Through a three-way merger, Japan would give the world its largest bank, but it could take years for that new bank to exert the influence and power its compatriots once wielded in U.S. markets.

Dai-Ichi Kangyo Bank, Industrial Bank of Japan, and Fuji Bank confirmed Friday that they would merge to form a $1.3 trillion-asset behemoth, eclipsing the current world banking giant, Deutsche Bank AG. In doing so, the new bank would streamline its workforce by 15% and reorganize its massive debts and problem loans.

"It's a good sign that Japan is continuing with its much-needed banking sector restructuring," said Andrew Szamosszegi, an analyst with the Economic Strategy Institute in Washington. "But all of those banks are retrenching here. Don't expect any of that to change. There won't even be rapid changes in Japan."

In outlining their consolidation plan, Dai-Ichi Kangyo, Fuji, and Industrial Bank of Japan don't appear to be on a fast track. The banks will continue to operate independently even after a holding company is formed, and that step isn't expected until the fall of 2000. The banks don't expect to be ffully integrated until 2002, and though the banks are expected to combine some services, they haven't spelled out details.

Many observers also pointed to the fact that Dai-Ichi Kangyo is the product of a merger in the 1970s and is an extreme example of how painful financial services mergers can be in Japan. The bank was so divided that until the mid-1990s it maintained separate personnel departments for its predecessor companies.

"DKB remained separate for a long time," Mr. Szamosszegi said. ''There's more pressure on this bank to merge, but I can't expect it to happen inside of seven to eight years."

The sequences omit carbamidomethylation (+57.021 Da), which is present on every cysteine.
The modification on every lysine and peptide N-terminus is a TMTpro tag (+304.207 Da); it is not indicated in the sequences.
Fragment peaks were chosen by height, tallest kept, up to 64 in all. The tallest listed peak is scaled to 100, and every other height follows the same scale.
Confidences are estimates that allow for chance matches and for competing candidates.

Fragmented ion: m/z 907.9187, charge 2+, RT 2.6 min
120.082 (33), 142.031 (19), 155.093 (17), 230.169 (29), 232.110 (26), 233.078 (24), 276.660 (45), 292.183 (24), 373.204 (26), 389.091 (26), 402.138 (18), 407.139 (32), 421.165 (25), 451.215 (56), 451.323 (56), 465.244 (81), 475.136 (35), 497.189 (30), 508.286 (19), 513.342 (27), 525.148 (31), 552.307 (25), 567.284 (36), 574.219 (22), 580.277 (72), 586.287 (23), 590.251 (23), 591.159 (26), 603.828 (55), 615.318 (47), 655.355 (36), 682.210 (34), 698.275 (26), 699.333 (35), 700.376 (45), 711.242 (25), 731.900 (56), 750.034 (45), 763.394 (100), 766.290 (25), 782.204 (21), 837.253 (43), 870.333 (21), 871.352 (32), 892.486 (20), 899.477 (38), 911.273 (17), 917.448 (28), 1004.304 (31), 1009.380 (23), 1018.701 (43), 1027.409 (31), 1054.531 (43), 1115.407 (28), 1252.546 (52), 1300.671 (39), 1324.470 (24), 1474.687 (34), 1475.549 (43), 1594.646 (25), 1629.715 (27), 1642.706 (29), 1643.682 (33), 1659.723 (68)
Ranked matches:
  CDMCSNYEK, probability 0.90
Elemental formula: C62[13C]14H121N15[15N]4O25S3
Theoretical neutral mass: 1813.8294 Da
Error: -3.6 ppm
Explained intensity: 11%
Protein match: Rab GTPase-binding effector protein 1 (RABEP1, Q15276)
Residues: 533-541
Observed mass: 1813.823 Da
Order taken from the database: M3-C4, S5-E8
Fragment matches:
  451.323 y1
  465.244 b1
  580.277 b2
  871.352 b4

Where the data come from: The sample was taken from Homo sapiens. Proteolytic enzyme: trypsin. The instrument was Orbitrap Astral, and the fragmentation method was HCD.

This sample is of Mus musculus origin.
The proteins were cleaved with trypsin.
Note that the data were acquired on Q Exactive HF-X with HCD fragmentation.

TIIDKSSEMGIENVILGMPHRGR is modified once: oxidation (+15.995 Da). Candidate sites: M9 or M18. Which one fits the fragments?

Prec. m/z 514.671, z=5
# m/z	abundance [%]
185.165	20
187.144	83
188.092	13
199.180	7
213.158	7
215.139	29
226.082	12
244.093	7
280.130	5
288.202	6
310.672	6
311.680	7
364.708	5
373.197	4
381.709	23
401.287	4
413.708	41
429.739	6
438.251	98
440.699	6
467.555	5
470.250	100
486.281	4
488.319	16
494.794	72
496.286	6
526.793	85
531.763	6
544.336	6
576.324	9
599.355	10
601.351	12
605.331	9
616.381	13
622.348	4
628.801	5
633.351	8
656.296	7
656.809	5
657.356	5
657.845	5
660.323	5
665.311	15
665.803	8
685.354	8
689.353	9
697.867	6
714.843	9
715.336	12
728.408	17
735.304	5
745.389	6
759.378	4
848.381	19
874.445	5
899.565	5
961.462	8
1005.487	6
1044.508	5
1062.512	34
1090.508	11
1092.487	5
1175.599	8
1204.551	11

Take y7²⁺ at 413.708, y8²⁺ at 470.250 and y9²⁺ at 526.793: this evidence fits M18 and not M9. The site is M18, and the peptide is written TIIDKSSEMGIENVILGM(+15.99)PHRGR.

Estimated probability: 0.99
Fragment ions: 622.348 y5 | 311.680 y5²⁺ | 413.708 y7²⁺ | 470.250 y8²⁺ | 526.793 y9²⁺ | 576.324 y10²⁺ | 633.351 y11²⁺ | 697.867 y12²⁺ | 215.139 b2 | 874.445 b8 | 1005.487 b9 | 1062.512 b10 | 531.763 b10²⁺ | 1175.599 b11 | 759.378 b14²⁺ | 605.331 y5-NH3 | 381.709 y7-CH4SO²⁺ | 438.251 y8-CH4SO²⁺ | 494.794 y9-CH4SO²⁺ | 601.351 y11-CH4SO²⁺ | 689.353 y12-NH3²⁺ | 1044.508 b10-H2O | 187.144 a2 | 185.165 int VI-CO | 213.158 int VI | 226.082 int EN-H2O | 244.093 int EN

Scott Pardee, former chairman of Yamaichi Securities' U.S. arm and now executive director of the Massachusetts Institute of Technology's financial research center, said the biggest factor in whether the new bank, or any Japanese bank, could make a substantial push in the United States would be the Japanese economy.

"Most Japanese institutions are looking at their homeland now, so they can have a solid base on which to make profits," Mr. Pardee said. "They have been pulling back overseas. But it's only natural that if the Japanese economy picks up steam, Japanese companies will be more active abroad, which will bring Japanese banks back into the picture."

Japanese banks wielded their greatest U.S. influence in the early 1980s and early 1990s. They were major players in the corporate loan market, gobbled up majority stakes in securities firms, and swallowed real estate. Remnants of their last U.S. push remain today: Fuji Bank owns a majority stake in the specialty finance firm Heller Financial Inc. Bank of Japan owns IBJ Whitehall Financial Group, a New York-based middle-market corporate lender. Dai-Ichi owns a majority stake in CIT Group Inc.

Robert Woods, who headed Citibank's market-corporate loan team at the height of Japanese influence, recalled that the banks were bolstered by huge balance sheets built by extensive holdings in Japan's booming industrial sector.

"They were 20% to 25% of who you sold your loans to in the latter half of the 80s," Mr. Woods recalled. "If you were syndicating a real estate deal, they were 50%. They were the largest single group in the market, and they changed the competitive landscape."

As recently as 1995, Japanese banks participated in 8% of all U.S. syndicated loans. This year all Japanese banks have participated in only $11.1 billion of $571 billion syndicated loans in the first six months of 1999 -- less than 2%.

The Japanese also have scaled back their rapid investment in U.S. securities dealing. Though Fuji and Industrial Bank of Japan won primary dealership status in the early 1990s, neither of those banks' U.S. efforts have developed substantially. Analysts said they believe IBJ will lead investment banking; Fuji and Dai-Ichi probably would be retail-based banks.

"First they have to sort out what kind of joint operations they will have," Mr. Pardee said. "Some parts of the entities will be useful, like the primary dealers. Trading operations clearly will have to be brought together, and they will have to develop a common strategy. That will be the most difficult part developing a common strategy for the U.S."

Still, many analysts said the new bank has the potential to be a dominant player on the world scene someday.

"You have three strong well-regarded banks coming together," said Paul Pilecki, an international financial services attorney with Shaw Pitman in Washington. "It has great potential against its competitors. The whole could be greater than the sum of these parts."

James R. Kraus, Laura Mandaro, and Dan Weil contributed to this report.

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